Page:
NISJ & Hospice workshop aims to create a more compassionate workplace
WHITEHORSE - Valerie Royle knows the value of tackling grief in the workplace head on. This past year the outgoing President and CEO of the Yukon Workers’ Compensation Health and Safety Board and her team experienced the loss of two employees – Kathy Fedorak and Frank Fry.
"My team is much stronger now than if we had muddled through and didn’t have any supports in place. Both Kathy and Frank were very beloved and everyone here was devastated," said Royle.
"Right away, we set up a quiet room for people to go sit if they were feeling overwhelmed. They could have a cry or speak with an on-site EAP counselor."
Royle is a strong advocate of creating a more compassionate workplace. At the end of the month she will be sharing her experiences at a workshop designed to create a more compassionate work environment.
Loss, grief and healing in the workplace – practical tools for managers and HR staff, is a one-day workshop created by Hospice Yukon and presented in partnership with the Northern Institute of Social Justice (NISJ) at Yukon College.
"It’s aimed at managers who may be completely lost when tackling this issue. We will provide tools and strategies that make it much easier to take initial steps in this area," said Barb Evans-Ehricht, Coordinator of Volunteer Services at Hospice Yukon.
"It will happen. There is no escaping loss in real life. Having tools and a plan in place for when it affects your workplace will have a lasting effect on employee loyalty, productivity and safety."
Evans-Ehricht and Royle both stress that the first step for managers is to know their own strengths and abilities.
"It’s okay if you’re not a touchy-feeling person. Not everyone is able to demonstrate compassion or offer heartfelt consolation," said Evans-Ehricht.
"What’s important is to know who in your team can do that and empowering them to step forward and take the lead when it matters."
Gary Rusnak, supervisor of Youth Probation with the Yukon Health and Social Services, took the workshop in 2011. After experiencing the loss of six people in his life, both personally and in his job, in the space of 18 months, he admits he was going through a “rough period”.
"I was definitely someone who shied away from tackling this in the workplace. I did not want to do any harm," said Rusnak.
"It is not an easy topic, but this workshop opens you up and makes the conversation easier. I learned strategies both for myself and my staff, and they certainly appreciated being able to move through our losses together."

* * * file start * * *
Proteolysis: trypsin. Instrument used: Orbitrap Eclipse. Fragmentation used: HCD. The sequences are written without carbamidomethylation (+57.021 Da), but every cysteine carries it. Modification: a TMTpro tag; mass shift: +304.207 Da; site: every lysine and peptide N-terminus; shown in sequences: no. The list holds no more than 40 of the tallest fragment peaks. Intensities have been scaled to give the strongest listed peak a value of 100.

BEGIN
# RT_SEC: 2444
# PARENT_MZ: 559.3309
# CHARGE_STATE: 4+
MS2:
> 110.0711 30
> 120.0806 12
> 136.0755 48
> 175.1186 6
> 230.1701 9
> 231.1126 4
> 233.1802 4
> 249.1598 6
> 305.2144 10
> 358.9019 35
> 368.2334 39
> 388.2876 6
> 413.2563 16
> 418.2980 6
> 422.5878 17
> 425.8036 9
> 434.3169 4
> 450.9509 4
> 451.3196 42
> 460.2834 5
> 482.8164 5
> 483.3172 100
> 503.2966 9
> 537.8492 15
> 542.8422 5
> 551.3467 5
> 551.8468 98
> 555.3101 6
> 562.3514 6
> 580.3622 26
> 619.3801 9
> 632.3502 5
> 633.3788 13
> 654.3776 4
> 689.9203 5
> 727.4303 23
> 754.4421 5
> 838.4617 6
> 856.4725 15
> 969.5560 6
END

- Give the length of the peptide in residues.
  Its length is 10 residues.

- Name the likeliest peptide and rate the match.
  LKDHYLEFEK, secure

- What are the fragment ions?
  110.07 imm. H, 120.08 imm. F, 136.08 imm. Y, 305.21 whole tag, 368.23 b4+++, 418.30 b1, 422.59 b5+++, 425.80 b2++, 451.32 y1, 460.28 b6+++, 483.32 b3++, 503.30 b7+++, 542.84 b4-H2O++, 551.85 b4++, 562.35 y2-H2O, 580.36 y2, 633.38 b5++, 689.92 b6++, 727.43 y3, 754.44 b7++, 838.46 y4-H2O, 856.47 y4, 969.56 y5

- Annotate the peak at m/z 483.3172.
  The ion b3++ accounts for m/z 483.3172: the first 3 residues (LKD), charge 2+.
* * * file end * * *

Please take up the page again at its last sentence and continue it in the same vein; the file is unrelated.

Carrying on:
Royle says making sure the HR department have some flexibility when interpreting bereavement policies is another factor in creating a compassionate workplace.
"Everyone reacts differently. One person might need to just go home for a few hours; another may need a reduced workload for a few weeks. Some of us have to travel long distances to attend family funerals and might need more time off than others," said Royle.
"It’s not necessarily about equality – everyone gets the same. It’s about equity – everyone gets what they need. It’s about making the policies human, reasonable, and creating a flexible environment where the issues surrounding each person’s loss can be addressed creatively and worked out directly with them."
Royle admits this can be challenging for some employers as it requires cultivating a culture of trust in the workplace.
"But in my 20 years as a supervisor I have never seen it abused. You’re helping and supporting people when they are at their most vulnerable. People appreciate that."
The Loss, Grief and Healing in the Workplace workshop costs $175 and will take place on Thursday, September 27th in Whitehorse. To register call Yukon College Admissions at (867) 668-8710 or contact Hospice Yukon with any questions at (867) 667-7429.
Hospice Yukon Society is a non-profit community based organization that provides support for individuals and their loved ones facing advanced illness, death and bereavement.
Drawing on the North’s leadership, unique values and diverse cultures, the Northern Institute of Social Justice delivers integrated training and education programs and conducts related research in order to help employers attract and retain a well-qualified workforce; help individuals develop careers; and provide tools to help support community leadership, capacity development, and transformation of service delivery.
For more information, contact:
867 668 8786
867 332 4722
867 456 8619